The Dolphins are no longer the kings of South Beach.
That is according to this Fox Sports article and the numbers may back that, but in my mind the Dolphins will always own Miami.
However, it makes you think just how did a storied franchise like the Miami Dolphins get to this point?
Unlike the rest of the World, I do not place the blame (for anything negative) on the Miami Heat's "Big Three."
The Dolphins' struggles to hold their own town's interest all started in 2004.
In the seven seasons since 2004, the Dolphins had just one winning season. Prior to 2004, the Dolphins had just two losing seasons since joining the NFL in 1970 (the Dolphins did have four straight losing seasons while playing in the AFL from 1966-69).
The terrible decisions in 2004 started in the front office.
First, the Dolphins hired Dan Marino to be the senior vice president of football operations. Marino quit three weeks later.
Then, the Dolphins promoted Rick Spielman to be the team's general manager.
Spielman then traded a second-round pick for QB A.J. Feeley. Traded for WR David Boston. Gave up a sixth- and seventh-round pick for a seventh-round pick (low picks, I know, but who trades up in the seventh round and gives up a sixth-round pick to do so?). Traded away star DE Adewale Ogunleye for WR Marty Booker.
All that wheeling and dealing lead the Dolphins to only have a first-, fourth-, fifth-, sixth-, and two seventh-round picks. The only pick out of those 2004 draft picks, that has done anything worth noting, was the first-round pick OT Vernon Carey.
Needless to say, but none of those moves worked out for the Dolphins and Spielman was fired after just one season.
While the front office was a mess, Ricky Williams emerged as a mess as well. Right before the 2004 season, Williams retired.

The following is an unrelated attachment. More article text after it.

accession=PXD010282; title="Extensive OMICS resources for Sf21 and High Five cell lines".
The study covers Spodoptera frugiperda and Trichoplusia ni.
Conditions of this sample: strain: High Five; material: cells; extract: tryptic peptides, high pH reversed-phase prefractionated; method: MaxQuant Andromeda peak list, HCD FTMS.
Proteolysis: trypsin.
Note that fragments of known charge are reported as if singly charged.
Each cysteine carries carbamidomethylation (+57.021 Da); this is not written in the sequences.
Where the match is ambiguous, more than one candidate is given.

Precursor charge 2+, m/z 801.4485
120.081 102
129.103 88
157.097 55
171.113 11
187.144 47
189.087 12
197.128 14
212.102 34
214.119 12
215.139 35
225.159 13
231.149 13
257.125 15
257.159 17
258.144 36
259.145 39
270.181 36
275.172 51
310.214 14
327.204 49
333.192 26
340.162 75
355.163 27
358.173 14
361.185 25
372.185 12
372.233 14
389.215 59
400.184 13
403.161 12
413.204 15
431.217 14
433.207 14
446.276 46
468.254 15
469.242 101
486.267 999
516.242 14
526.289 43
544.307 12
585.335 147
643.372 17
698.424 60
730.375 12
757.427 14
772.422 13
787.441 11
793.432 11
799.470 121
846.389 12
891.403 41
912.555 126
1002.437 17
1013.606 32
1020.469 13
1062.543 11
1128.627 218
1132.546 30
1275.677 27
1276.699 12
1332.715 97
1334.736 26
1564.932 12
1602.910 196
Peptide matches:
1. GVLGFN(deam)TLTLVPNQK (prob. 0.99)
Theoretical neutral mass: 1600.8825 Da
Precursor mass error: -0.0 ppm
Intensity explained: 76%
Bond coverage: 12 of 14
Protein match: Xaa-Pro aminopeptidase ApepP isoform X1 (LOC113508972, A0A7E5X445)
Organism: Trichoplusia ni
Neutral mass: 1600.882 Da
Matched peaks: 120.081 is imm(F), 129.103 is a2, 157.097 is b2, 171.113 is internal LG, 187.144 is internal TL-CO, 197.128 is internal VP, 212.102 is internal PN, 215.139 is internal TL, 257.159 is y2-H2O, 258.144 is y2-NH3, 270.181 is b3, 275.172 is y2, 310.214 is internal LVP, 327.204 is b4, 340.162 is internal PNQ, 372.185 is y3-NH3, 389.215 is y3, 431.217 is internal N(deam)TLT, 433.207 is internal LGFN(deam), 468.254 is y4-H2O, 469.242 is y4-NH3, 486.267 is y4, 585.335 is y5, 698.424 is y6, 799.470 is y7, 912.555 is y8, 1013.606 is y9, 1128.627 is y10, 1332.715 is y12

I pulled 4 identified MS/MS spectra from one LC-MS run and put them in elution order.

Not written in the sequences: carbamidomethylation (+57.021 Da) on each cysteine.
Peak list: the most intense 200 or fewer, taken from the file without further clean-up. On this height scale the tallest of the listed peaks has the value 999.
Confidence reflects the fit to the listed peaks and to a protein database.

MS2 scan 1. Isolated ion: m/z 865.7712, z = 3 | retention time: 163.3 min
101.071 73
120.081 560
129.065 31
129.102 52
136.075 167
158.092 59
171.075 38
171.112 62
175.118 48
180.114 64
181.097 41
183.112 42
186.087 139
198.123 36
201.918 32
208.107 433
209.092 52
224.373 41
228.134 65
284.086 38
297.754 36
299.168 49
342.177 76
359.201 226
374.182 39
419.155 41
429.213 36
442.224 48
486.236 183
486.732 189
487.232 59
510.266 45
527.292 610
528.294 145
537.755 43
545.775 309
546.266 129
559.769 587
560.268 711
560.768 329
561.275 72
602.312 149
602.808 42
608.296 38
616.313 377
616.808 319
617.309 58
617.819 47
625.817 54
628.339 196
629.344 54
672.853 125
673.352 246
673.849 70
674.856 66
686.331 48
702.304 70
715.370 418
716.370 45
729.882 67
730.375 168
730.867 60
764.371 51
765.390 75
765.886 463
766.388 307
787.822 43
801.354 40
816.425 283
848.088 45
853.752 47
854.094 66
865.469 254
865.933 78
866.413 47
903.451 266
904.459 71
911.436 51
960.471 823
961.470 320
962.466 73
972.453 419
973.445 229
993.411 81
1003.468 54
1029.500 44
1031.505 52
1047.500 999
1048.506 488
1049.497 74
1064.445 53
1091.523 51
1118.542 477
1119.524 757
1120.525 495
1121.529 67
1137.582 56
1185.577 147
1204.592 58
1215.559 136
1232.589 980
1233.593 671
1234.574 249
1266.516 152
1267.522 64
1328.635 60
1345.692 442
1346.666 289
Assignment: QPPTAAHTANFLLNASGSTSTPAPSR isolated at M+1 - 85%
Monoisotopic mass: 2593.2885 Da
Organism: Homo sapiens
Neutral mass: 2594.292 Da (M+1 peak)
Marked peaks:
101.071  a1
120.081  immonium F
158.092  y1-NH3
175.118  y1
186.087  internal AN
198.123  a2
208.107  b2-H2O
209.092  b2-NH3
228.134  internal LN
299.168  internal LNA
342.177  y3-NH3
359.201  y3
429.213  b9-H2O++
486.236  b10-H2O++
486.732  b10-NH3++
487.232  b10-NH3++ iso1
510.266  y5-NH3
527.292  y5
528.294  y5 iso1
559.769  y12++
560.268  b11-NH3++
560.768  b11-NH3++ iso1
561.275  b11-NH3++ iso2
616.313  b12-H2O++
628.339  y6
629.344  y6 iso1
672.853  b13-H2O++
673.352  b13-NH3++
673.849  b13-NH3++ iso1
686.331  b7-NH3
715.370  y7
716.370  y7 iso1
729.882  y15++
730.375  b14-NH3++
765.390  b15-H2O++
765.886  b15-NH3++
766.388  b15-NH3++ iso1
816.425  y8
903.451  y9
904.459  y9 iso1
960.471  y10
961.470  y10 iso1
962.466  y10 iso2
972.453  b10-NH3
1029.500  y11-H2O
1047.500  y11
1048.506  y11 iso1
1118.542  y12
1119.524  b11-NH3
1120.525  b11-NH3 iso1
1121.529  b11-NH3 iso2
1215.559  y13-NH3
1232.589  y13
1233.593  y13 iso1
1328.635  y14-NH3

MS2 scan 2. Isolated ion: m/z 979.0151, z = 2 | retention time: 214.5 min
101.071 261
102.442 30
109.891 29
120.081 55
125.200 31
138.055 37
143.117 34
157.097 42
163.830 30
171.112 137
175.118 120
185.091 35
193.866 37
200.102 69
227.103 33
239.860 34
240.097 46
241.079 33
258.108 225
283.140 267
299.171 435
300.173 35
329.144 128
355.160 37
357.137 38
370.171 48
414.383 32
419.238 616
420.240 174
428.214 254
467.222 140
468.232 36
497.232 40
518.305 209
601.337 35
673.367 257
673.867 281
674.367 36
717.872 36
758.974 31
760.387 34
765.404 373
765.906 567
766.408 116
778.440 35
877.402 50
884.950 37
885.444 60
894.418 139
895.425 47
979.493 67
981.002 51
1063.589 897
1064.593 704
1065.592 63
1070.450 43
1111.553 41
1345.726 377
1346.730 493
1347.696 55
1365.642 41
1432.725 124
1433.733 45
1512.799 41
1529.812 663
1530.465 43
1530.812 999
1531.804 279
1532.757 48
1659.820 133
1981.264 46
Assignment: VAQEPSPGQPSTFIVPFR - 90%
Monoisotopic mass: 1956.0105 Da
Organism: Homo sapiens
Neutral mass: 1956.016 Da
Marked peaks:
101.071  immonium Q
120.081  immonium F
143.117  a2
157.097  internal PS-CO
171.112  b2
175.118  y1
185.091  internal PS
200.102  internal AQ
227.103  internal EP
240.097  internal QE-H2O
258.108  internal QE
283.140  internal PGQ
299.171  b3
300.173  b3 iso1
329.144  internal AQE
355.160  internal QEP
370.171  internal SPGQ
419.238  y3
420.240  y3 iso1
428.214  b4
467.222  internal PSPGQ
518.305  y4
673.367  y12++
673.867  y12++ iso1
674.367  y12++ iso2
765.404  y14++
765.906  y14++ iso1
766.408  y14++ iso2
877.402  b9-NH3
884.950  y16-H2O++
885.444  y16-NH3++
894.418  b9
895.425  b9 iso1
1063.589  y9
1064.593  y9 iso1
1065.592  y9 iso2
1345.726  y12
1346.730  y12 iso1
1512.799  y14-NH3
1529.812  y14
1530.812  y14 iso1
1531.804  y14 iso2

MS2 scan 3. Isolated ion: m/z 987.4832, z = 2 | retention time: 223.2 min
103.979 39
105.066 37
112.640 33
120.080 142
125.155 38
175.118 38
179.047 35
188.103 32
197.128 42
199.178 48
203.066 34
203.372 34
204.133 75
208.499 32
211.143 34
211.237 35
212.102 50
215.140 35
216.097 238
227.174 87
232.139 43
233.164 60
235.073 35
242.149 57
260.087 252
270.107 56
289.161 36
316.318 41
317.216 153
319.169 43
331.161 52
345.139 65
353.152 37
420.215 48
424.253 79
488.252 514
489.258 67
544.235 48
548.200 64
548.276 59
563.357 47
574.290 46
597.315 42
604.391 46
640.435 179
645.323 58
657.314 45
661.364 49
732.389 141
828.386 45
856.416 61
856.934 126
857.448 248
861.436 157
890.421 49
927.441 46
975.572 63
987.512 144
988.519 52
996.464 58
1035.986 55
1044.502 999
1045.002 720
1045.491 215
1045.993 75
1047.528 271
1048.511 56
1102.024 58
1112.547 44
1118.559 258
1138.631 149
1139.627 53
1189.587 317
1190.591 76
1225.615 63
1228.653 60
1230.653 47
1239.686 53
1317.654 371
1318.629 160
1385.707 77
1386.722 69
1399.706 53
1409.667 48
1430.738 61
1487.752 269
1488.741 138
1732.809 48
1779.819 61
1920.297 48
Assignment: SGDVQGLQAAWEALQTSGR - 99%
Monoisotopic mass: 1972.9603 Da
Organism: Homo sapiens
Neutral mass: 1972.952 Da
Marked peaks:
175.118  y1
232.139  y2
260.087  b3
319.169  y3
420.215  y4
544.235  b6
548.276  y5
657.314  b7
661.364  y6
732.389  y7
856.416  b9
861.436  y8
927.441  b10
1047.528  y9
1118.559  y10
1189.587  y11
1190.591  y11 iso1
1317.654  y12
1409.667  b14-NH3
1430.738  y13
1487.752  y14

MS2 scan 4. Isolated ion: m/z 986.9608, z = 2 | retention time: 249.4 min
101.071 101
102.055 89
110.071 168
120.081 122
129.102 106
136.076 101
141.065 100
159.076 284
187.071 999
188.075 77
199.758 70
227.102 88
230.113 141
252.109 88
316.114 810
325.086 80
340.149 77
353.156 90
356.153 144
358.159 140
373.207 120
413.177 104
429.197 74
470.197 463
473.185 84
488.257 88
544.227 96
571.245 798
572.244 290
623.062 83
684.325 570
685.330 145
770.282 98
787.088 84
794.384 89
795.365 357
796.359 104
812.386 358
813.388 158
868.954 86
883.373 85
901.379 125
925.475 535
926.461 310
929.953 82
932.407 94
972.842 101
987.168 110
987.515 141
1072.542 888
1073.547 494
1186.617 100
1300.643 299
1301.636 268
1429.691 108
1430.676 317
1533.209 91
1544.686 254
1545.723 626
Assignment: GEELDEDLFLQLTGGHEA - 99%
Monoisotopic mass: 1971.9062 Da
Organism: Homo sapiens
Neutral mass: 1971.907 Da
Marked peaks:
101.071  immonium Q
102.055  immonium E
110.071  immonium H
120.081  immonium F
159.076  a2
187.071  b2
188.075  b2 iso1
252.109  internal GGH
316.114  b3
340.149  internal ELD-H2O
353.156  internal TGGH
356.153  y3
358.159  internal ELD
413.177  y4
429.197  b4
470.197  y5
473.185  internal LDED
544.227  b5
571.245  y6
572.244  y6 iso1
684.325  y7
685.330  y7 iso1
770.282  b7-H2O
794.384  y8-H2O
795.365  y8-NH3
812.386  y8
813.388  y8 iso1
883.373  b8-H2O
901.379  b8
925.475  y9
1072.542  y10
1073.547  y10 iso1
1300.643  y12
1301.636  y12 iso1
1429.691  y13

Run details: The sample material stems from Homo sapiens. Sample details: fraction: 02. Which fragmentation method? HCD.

At the time, it was unclear why Williams retired but it was later discovered that Williams had failed his third drug test and was tired of being overused by coach Dave Wannstedt.
Williams' retirement was crippling to an offense that heavily relied on him for its success.
While the front office and ownership were messing up the personnel decisions, they also messed up the coaching decisions in 2004 as well.
After an 1-8 start to the 2004 season, Coach Wannstedt resigned. Defensive coordinator Jim Bates, who had been the coordinator since 2000, was named the interim coach.
Promoting Bates was actually a wise move by the front office. Bates had developed the best aspect of the Dolphins' teams from 2000-04: the defense. Making household names out of lesser known guys such as Zach Thomas and Jason Taylor.
The Dolphins went 3-4 under Bates to finish off 2004 and actually showed signs of life in those seven games.
Many Dolphins fans, like myself, wanted Bates to stay on. Many Dolphins players, like TE Randy McMichael, wanted to play for Bates.
"People say we're a different team under him, and it's true," TE Randy McMichael said of Bates. "I will play for that man anywhere, any day of the week."
Instead, the Dolphins went with the "sexy" hire and gave the job to Nick Saban. The Dolphins went 15-17 under Saban and he swore he was not going to the University of Alabama...he then went to the University of Alabama because he is a coward and a liar.
Sorry, I got a little personal there, but I am only apologizing to my readers, not Saban.
The bad moves and decisions just continued after that, but it all started in 2004.
I know many of you already knew this story, yet no one ever talks about these things when trying to determine why the Dolphins have struggled.
I honestly believe that had the Dolphins handled 2004 better, these last seven years of futility would have never happened.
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